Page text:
Aisthesis: Scenes from the Aesthetic Regime of Art
by Jacques Rancière
Published June, 2013
The term theory has been used for quite a few decades to, among other things, put fear in the hearts of unsuspecting humanities students, antagonise classics scholars, infuriate quantitative researchers, and help make many academics appear far smarter than they actually are. It should come as no surprise that many self-proclaimed champions of real research and proper criticism have nothing but disdain for the proponents of theory, and that theory has been blamed for a host of cultural malaises. Even the supposed decline in the fortunes of Australian literature has been in part viewed as a consequence of the putative tyranny of, in the words of one literary patriot, ‘the most recent iteration of French theory’.
In my opinion, however, ‘theory’ is more or less a trendy name given to philosophy. It is a modern signifier which denotes the love of wisdom. And it is up to today’s genuine philosophers, such as Jacques Rancière, Emeritus Professor of Philosophy at the University of Paris-VIII, to present sceptics and believers alike with properly wise and compelling new theoretical engagements with art and literature.
Rancière’s contributions to continental aesthetic theory are among the more recent developments in his work, coming after his significant interventions in political philosophy, sociology and pedagogy during the 1970s and 1980s. With La parole muette: Essai sur les contradictions de la littérature (1998), Rancière launched, according to Gabriel Rockhill in the introduction to the book’s English translation, ‘a major offensive against the modernist doxa (and its postmodernist avatars)’. Rejecting the fashionably depoliticised, poststructuralist perspectives of the era and participating, as Alison Ross has written, in ‘the discursive field that articulates the stakes of political topics in literary terms’, Rancière may be viewed alongside other major contemporary European philosophers of the Left, such as Alain Badiou, Giorgio Agamben and Slavoj Žižek, as leading the revival in both radical philosophy and what Walter Benjamin called the politicisation of aesthetics.
Rancière’s new book, Aisthesis: Scenes from the Aesthetic Regime of Art, the original French version of which was first published two years ago, is his most comprehensive and panoramic illustration of the ideas he has developed since La parole muette. Key among these is what the philosopher has termed the distribution of the sensible, first proposed in Le partage du sensible: esthétique et politique (2000). This condition coincides with historical modernity, or the period – beginning with the French Revolution in politics, German Idealism in philosophy, and Romanticism in art – in which the political and the artistic become inseparable, coterminous and at times interchangeable.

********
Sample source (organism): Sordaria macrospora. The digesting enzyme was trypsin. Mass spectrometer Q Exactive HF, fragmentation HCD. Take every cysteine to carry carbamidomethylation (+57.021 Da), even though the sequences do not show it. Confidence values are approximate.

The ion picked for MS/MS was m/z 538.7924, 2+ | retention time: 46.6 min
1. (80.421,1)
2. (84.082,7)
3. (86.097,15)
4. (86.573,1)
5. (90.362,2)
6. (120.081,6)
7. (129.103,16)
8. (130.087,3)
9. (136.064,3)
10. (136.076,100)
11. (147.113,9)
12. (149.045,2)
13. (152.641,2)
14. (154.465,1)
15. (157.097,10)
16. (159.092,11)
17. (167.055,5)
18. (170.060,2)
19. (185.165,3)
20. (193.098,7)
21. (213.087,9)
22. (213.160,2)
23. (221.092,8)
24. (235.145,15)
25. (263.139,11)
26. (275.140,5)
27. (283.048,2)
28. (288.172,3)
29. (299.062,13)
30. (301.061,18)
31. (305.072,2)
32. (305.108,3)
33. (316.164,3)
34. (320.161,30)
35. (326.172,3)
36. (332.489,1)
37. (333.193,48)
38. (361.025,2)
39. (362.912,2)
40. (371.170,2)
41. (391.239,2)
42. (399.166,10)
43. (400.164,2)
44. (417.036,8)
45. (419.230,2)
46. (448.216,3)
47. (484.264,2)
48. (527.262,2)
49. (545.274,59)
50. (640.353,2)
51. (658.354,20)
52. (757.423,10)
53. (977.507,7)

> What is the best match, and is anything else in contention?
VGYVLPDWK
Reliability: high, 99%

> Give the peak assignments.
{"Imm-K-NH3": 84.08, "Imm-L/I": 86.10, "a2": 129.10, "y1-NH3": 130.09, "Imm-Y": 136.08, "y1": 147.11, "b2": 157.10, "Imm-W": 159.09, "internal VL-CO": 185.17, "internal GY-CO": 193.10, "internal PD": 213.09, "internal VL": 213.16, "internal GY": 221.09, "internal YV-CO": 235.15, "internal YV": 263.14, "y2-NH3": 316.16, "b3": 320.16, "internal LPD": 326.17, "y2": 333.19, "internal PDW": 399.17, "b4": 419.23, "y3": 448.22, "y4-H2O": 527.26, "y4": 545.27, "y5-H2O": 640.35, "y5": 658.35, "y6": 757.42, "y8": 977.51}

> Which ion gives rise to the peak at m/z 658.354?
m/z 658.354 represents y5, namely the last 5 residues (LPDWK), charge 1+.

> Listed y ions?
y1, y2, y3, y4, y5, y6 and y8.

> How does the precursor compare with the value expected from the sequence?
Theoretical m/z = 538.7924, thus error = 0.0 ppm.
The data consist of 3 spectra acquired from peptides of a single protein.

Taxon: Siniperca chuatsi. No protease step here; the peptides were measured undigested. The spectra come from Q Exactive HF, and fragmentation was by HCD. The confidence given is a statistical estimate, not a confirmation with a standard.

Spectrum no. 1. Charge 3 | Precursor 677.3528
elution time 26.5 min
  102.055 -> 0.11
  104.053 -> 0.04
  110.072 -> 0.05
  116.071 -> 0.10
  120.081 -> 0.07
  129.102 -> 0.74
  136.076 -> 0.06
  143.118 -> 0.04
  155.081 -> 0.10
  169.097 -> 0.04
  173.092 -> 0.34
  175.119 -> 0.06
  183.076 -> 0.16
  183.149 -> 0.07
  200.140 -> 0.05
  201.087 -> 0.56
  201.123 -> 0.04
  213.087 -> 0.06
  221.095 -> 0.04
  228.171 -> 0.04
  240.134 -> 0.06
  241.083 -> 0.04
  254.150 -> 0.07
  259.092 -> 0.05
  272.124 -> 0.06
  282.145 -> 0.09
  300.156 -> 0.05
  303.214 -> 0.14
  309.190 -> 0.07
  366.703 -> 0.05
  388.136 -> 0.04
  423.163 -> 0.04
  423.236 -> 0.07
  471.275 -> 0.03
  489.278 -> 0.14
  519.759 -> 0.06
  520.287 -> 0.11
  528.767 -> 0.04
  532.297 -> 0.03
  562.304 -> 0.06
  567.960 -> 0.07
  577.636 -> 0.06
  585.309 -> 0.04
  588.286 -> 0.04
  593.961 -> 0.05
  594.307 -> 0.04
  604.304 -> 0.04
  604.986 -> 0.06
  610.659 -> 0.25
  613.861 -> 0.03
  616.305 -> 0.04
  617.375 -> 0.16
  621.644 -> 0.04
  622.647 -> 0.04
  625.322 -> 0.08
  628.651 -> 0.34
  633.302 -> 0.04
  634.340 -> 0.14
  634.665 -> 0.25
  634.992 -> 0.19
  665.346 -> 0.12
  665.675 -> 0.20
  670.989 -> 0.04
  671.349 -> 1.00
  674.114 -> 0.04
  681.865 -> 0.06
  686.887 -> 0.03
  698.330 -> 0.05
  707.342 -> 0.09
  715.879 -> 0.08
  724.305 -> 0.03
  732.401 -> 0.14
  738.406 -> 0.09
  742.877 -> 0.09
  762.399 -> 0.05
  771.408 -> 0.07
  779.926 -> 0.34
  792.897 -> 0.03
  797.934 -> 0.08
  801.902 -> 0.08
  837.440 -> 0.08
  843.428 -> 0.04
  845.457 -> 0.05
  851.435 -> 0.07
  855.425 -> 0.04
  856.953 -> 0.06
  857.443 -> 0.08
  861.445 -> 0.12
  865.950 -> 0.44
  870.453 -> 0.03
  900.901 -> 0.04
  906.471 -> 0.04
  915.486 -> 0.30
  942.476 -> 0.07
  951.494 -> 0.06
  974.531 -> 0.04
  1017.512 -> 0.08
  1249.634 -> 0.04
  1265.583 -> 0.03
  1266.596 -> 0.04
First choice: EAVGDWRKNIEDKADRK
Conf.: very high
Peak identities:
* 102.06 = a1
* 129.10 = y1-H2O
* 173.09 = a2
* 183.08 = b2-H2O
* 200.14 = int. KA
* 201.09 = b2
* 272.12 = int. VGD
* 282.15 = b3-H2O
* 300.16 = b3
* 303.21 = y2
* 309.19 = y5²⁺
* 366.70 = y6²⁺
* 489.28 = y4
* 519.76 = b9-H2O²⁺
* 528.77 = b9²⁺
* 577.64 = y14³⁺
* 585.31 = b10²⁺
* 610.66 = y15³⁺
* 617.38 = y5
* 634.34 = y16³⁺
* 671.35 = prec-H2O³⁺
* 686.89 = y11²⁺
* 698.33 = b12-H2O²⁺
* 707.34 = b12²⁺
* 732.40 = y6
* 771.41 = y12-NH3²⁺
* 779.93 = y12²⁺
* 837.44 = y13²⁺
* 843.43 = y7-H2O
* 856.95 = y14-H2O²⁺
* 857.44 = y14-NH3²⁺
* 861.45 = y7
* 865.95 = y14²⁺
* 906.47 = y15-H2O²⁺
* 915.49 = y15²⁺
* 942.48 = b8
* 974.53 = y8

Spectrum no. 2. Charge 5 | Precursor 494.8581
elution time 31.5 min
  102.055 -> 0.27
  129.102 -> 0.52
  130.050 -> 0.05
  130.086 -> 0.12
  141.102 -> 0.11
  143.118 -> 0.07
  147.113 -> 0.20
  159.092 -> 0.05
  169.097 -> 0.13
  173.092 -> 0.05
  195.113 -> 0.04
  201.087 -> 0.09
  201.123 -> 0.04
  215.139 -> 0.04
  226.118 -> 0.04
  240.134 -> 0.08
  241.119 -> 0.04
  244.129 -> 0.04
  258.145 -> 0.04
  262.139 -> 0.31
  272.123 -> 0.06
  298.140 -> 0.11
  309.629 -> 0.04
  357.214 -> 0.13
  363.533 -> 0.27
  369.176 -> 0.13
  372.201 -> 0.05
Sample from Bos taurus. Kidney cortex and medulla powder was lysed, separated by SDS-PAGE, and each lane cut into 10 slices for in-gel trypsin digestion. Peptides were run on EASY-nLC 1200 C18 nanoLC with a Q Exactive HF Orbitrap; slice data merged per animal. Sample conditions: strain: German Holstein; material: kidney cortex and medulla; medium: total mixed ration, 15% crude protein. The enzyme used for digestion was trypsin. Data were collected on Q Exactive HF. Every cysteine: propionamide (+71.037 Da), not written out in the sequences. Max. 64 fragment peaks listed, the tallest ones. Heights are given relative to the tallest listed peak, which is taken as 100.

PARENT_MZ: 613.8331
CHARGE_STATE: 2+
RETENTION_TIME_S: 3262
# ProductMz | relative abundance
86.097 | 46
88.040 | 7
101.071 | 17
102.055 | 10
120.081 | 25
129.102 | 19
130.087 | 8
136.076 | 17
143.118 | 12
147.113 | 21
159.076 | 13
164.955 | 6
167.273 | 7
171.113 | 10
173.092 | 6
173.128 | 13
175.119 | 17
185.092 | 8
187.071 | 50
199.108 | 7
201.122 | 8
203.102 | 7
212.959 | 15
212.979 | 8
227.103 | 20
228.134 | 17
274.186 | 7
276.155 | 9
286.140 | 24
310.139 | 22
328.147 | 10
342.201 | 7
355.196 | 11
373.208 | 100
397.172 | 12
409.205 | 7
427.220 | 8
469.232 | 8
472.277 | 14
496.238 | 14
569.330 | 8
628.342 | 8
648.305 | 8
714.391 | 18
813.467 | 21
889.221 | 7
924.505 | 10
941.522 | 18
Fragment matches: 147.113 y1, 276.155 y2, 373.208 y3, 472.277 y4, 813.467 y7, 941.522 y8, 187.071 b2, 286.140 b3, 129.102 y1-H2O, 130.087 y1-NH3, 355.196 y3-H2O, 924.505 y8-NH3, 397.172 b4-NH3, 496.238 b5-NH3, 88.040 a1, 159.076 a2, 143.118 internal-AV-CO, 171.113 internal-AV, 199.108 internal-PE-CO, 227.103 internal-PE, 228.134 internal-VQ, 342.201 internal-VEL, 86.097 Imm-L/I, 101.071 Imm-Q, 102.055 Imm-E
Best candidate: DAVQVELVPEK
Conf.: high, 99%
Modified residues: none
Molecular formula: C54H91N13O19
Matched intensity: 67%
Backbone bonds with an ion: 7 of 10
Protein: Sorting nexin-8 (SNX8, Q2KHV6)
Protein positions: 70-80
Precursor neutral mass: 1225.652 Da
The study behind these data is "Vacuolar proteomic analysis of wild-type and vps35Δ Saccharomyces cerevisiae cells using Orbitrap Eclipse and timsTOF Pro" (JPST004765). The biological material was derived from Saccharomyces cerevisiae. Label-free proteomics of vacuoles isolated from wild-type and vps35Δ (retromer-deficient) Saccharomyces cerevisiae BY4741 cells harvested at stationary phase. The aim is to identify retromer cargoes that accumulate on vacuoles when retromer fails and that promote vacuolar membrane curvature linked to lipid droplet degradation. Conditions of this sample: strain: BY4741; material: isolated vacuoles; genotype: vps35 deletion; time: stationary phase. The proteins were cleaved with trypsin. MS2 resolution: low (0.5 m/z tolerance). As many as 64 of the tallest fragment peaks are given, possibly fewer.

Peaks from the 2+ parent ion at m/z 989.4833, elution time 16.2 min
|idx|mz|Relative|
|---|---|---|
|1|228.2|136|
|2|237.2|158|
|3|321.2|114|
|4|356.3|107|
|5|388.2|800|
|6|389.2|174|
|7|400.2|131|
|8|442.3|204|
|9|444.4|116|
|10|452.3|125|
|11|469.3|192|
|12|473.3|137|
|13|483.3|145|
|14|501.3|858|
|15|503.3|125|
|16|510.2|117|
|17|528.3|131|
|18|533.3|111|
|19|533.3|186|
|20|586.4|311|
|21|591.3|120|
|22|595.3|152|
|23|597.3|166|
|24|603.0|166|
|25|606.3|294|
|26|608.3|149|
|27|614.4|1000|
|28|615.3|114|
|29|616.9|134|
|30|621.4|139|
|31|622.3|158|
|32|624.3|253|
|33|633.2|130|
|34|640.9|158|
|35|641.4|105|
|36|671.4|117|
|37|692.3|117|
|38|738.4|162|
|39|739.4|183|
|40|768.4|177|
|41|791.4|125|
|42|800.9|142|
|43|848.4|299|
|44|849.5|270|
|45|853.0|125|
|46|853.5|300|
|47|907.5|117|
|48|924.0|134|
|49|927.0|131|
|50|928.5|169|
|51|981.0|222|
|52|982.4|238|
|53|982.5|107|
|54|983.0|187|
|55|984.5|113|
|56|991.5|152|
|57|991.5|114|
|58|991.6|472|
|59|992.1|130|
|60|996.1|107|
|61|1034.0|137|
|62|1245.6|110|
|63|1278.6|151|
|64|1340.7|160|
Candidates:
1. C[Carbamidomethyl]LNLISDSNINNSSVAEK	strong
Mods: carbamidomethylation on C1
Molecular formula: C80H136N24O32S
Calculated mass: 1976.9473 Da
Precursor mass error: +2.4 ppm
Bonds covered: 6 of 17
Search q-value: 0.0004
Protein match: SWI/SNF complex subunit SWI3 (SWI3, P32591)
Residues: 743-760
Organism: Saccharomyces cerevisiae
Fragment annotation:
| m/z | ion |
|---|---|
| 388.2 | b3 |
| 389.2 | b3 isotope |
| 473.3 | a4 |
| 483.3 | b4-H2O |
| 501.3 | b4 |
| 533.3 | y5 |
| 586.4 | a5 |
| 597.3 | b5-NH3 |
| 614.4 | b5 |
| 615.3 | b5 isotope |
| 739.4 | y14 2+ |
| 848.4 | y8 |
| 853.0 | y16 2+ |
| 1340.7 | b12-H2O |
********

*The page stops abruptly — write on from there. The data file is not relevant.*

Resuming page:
According to Rancière, modern democratic politics and modern non-classical arts are two manifestations of the same new, revolutionary social space. In this space, sensibility or sense perception (aisthesis in Greek: the origin of the word aesthetics) is shared and distributed across social divides, providing the impetus for both a new egalitarian politics and a new democratic regime of artistic appreciation and practice, which Rancière has called the aesthetic regime of art. His new book is a lucid, engaging and at times breathtaking investigation of historical episodes and works of art crucial to the development of this aesthetic regime. It is also a rigorous argument in favour of a radically anti-elitist theory of art which, according to the book’s prelude,
shows how a regime of perception, sensation and interpretation of art is constituted and transformed by welcoming images, objects and performances that seemed most opposed to the idea of fine art: vulgar figures of genre painting, the exaltation of the most prosaic activities in verse freed from meter, music-hall stunts and gags, industrial buildings and machine rhythms, smoke from trains and ships reproduced mechanically, extravagant inventories of accessories from the lives of the poor.
The fourteen scenes of the vulgar and the mundane entering artistic milieus, as narrated and interrogated by Rancière in this extraordinary book, are not simple celebrations of the popular, the kitsch or the marginal. These instances of ‘the prose of the world’ – a phrase Rancière uses after G.W.F. Hegel – are significant because they revolutionised the classical arts of poetry, theatre and architecture, radically reconfigured dance and fiction, and launched the new art forms of photography and cinema.
Rancière is not a theorist of the transaesthetic – Jean Baudrillard’s term for everyday, non-art objects that are perceived as artistic by passive consumers in contemporary postmodern contexts. Among the writers central to his discussion are such canonical figures of nineteenth century Western literature as Stendhal, Walt Whitman, Stéphane Mallarmé and Henrik Ibsen. And yet it is the enthusiasm of modern artists and aestheticians for non-art, and the fundamental and transformative impact of this enthusiasm on the traditional arts, that forms the subject of Rancière’s vignettes, which prove to be fascinating and often surprising documentations of the work of art in the age of political emancipation.